There are many articles online and even history books that claim Elizabeth I was a patron of Shakespeare. But was she?

In this week’s episode of Did Shakespeare from That Shakespeare Girl, Cassidy Cash, we dive inside the world of Elizabethan theater to examine the truth –and myths—of patronage, the plague, and exactly who supported Shakespeare’s acting company financially.

You may be surprised with what you learn!

Click the video to start learning. (Then scroll down to grab the free research guide for this episode!)

Like to read instead of watch? Here’s a the text from this week’s episode:

Did Shakespeare Work for Elizabeth I?

So many history books, articles, and other history resources will tell you that Elizabeth 1 was a patron of Shakespeare. He is lauded as having been supported by two monarchs, Elizabeth and James. But was he?

This week, we explore Did Shakespeare work for Elizabeth I?


Theater was popular in Shakespeare’s lifetime. Before he was born, this move was shifting to where popoular entertainment was focused on theater performances. When Shakespeare was small, theater companies would travel around from town to town performing plays for the locals, and Stratford was one of these towns. For Shakespeare, the experience was even more personal as It was William Shakespeare’s Dad who was in charge of approving the visiting theater company to perform in the town.

Many historians, including James Shapiro in his book 1599, suggest that little William Shakespeare could have been influenced in his path to theater greatness by not only witnessing these theater productions as a young child, but by forming some of the friendships with people like Richard Burbage which would serve him so well once we arrived in London as a grown man.

Once Shakespeare did arrive in London, one popular performing company were The Queen’s Men.

These men had been brought together selectively by Elizabeth I who went around selecting the best in the business and making them her theater company. She did this on purpose after a fight among her courtiers over who was going to impress the Queen best. It was an act of preserving her power as Queen to essentially make her own playing company and have them be the best.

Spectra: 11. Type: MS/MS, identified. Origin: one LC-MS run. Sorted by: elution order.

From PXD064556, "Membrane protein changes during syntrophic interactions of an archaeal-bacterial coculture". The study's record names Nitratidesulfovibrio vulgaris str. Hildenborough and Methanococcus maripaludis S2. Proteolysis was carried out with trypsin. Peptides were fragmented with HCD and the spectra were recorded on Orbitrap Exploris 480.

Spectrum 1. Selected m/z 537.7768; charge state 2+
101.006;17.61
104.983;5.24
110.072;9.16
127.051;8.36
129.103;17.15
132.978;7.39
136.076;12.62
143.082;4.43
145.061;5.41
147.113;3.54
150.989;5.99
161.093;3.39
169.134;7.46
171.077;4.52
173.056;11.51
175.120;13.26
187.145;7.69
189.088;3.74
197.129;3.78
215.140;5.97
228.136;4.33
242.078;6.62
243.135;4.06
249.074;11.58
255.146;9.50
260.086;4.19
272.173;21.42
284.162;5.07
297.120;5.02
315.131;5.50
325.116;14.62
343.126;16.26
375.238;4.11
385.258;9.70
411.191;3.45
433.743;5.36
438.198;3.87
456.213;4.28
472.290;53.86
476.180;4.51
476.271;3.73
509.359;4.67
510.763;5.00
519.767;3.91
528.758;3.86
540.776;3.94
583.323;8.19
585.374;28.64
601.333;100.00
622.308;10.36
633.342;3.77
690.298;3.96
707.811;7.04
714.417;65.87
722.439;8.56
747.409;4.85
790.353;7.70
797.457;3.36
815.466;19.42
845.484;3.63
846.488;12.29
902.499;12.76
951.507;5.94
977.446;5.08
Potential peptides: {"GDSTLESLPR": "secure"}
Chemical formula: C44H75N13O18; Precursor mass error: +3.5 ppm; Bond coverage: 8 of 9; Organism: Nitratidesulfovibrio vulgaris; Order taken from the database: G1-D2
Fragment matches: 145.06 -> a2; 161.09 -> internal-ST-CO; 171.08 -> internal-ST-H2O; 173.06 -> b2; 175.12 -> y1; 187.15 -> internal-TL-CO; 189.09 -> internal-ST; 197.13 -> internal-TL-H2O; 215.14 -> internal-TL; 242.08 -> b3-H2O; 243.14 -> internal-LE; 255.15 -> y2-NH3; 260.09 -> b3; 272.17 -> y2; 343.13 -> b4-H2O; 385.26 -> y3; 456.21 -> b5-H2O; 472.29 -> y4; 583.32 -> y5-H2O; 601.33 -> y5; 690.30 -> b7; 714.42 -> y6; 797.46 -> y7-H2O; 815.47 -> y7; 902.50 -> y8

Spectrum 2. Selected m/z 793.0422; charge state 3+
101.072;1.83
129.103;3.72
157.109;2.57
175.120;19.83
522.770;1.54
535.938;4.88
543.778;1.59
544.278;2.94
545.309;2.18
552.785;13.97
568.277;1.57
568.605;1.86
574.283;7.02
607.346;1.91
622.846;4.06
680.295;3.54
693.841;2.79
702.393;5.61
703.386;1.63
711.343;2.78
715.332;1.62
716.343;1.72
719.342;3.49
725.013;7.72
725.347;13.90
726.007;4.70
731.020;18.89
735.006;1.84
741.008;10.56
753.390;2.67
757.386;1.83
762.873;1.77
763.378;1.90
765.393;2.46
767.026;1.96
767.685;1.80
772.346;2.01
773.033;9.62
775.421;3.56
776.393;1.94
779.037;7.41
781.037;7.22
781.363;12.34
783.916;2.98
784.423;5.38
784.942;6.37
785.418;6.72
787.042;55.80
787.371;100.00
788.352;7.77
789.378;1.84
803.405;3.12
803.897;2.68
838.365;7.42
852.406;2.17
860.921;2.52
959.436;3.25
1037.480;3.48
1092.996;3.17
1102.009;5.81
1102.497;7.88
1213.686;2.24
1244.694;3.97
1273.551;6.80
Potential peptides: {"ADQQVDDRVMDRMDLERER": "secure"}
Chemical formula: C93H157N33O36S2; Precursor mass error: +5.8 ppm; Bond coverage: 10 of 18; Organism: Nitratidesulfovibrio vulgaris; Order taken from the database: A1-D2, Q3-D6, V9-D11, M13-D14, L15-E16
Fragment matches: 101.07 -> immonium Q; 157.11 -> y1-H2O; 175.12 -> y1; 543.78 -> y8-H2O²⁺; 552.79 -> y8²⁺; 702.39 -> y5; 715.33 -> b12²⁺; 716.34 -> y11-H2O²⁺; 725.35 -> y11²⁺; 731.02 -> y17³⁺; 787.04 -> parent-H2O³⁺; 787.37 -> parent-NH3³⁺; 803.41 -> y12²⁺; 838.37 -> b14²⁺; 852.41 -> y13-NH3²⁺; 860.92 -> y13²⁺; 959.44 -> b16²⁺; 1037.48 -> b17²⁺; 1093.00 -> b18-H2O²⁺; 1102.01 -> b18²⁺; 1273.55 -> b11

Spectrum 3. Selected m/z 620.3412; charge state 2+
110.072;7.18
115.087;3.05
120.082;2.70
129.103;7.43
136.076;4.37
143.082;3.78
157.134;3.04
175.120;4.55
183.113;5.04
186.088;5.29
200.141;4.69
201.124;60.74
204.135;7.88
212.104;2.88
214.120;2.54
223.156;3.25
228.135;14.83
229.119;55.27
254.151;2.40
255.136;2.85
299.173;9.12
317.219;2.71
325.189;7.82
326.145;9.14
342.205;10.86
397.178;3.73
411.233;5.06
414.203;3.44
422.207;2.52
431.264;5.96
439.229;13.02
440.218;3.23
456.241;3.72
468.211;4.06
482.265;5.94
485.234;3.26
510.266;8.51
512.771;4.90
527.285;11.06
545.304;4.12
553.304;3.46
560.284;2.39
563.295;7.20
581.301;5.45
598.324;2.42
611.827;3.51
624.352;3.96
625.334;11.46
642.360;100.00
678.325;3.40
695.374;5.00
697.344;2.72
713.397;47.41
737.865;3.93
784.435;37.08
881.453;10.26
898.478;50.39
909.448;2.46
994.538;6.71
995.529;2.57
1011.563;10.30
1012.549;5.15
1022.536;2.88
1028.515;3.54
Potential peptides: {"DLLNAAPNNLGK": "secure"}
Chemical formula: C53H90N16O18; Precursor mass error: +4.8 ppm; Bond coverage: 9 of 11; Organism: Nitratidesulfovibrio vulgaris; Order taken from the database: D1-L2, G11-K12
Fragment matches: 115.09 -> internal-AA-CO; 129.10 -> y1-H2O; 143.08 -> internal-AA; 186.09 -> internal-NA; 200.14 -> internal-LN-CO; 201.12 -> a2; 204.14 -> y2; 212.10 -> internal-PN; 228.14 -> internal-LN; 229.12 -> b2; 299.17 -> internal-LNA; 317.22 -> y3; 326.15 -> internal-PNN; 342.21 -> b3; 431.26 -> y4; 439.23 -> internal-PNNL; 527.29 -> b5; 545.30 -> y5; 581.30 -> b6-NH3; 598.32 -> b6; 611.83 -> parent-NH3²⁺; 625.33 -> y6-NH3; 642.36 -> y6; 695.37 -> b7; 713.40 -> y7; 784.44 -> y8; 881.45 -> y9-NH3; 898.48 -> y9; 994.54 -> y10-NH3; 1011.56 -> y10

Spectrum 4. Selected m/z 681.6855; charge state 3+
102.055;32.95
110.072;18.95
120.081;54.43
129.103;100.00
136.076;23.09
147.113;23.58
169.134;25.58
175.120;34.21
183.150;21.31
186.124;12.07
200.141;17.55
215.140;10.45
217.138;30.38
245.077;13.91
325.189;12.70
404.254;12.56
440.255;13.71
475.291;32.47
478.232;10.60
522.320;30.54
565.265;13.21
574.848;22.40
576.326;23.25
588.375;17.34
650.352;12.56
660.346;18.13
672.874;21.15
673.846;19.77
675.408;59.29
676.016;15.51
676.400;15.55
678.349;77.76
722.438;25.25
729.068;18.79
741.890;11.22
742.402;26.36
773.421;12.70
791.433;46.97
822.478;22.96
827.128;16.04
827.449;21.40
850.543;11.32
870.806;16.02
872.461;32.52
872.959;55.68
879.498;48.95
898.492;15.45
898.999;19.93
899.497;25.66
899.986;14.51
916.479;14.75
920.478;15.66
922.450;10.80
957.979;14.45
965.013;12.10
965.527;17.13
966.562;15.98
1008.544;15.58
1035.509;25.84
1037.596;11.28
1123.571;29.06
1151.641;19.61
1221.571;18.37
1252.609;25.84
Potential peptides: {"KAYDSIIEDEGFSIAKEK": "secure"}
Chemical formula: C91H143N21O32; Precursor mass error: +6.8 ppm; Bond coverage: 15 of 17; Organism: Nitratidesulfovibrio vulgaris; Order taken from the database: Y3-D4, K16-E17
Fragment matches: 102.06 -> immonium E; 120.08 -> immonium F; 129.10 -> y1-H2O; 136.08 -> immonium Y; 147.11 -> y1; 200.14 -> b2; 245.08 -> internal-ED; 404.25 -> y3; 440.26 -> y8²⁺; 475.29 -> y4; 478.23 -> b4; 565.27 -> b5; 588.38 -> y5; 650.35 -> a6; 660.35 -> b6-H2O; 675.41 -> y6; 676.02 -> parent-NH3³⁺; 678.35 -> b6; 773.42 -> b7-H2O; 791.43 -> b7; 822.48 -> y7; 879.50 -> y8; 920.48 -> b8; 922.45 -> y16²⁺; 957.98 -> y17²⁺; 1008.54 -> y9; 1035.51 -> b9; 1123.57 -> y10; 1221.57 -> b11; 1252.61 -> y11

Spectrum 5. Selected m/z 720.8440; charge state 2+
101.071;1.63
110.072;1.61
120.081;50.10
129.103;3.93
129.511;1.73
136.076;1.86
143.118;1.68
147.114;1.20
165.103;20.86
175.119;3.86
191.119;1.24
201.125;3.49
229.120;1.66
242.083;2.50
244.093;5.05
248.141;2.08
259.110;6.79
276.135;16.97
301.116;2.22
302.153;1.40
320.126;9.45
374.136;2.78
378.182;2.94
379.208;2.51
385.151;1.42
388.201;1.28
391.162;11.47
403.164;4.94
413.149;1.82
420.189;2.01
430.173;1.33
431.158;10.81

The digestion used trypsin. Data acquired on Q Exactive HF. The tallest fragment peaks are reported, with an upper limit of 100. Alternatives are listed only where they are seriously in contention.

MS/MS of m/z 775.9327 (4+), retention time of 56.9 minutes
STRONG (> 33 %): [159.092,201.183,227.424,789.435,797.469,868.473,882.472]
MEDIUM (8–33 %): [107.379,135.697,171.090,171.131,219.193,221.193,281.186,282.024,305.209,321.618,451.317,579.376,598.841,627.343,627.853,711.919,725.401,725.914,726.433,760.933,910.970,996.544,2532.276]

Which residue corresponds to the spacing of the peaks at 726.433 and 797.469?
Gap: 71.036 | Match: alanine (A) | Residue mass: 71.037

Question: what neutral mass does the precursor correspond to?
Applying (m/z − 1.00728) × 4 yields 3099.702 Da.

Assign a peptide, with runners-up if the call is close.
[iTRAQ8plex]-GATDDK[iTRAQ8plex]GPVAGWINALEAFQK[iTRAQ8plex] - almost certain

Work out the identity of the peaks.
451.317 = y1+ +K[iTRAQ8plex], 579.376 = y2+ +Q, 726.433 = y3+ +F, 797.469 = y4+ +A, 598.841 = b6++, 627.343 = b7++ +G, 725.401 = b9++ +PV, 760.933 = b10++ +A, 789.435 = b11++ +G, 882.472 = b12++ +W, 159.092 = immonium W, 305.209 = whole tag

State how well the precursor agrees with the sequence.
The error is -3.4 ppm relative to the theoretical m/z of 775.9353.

While The Queen’s Men were the best at the time, the close second was Shakespeare’s company, The Lord Chamberlain’s Men. Now, in order to be a theater company and not be put in jail two things had to be true:

  • You had to claim that you were perfoming plays for the Queen, or in preparation to present plays to the Queen, otherwise it was illegal to play act on stage.
  • Theater companies had to be legitimized by working in the service of a noblemen whose associataion essentially vouched for the playing company and said “These guys are legit. Don’t put them in jail, they work for me.”

Shakespeare’s player’s company was legitimized through The Lord Chamberlain. Originally, the Lord Chamberlain was Henry Carey and he founded this playing troupe in 1594, during the reign of Elizabeth I.

Henry died two years later in 1596, and his son George took over the company. Briefly, the troupe became known as The Lord Hudson’s Men for that year, until George was promoted officially to Lord Chamberlain, at which point they went back to being called The Lord Chamberlain’s Men once again.

The interesting part is that, while supportive of Shakespeare, and even calling him to perform at court on numerous occasions, Elizabeth I herself was never the patron to Shakespeare’s playing company.

So the answer to this week’s question is a firm NO. Shakespeare never worked for Elizabeth I directly.